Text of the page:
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" To ski in the best possible physical condition and not to be breathless from the first bends, it’s important to build up stamina.
At least one month before leaving (though all year round it is better), and at least once a week, take some exercise : 45 minutes of running, 1:30 hours of cycling or 2 km in a swimming pool. Work out a plan, don’t over-do it in the first session, make sure you wear approprate clothing and keep hydrated.When running, or taking other physical exercise, spend the last 10 minutes taking small side steps and making small jumps. You can do this from a step too, just climb up and with feet together, jump off the bottom steps.
These "multijumps" will greatly improve muscle structure. After the sessions make sure you stretch the muscles of both legs: the quads (your heel in your buttock), calfs (hand to support you against the wall, balance the body and tense the legs), ischio-jambiers and adducteurs (distance from legs), glutei (by crossing a leg bent on the other one tightened (stretched out), the bust (by twisting), psoas (by cracks) …
Every posture must be held for about fifteen seconds, without holding your breath, in a warm room just after the sport. Back home if necessary. This stretch - of 10 minutes minimum - is indispensable for muscles and will avoid aches. The point is to strengthen the muscles, then stretch out, to avoid aches and pains.
In addition to formal training you can also exercise during the course of the day, just set a little time to strengthen the leg muscles – you’re in good company. Before the Gernoble Olympics Jean-Claude Killy is said to read his newspaper on an invisible chair – back to the wall in a sitting position, without a chair.). Start doing this for a minute a day, then add seconds and variants, for example, raise one foot for five seconds, and then the other.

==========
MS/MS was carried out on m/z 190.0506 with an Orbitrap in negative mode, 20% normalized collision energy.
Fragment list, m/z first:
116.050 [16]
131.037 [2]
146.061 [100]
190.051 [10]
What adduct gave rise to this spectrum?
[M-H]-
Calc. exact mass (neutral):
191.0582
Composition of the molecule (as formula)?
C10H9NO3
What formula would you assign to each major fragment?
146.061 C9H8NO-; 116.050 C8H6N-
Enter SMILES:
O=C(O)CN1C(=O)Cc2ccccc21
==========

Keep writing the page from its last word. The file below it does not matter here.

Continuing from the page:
You can also work your quads with a step or a rather solid coffee table. Think of changing the support regularly (either with the foot flat, or just toes, or on just the inside or the outside of the foot). The best bet is obviously to complete these exercises with the help of a professional trainer, or in a gym, to ensure you’re exercising all the muscles effectively.
And the purpose of all of these preparations is to give more stamina, to avoid being constantly out of breath and to be strong enough to enjoy skiing to the full. Both are indispensable in maximising pleasure on slopes.
Thanks to Marc Sollier, Director of CRJS Havre, for this helpful advice.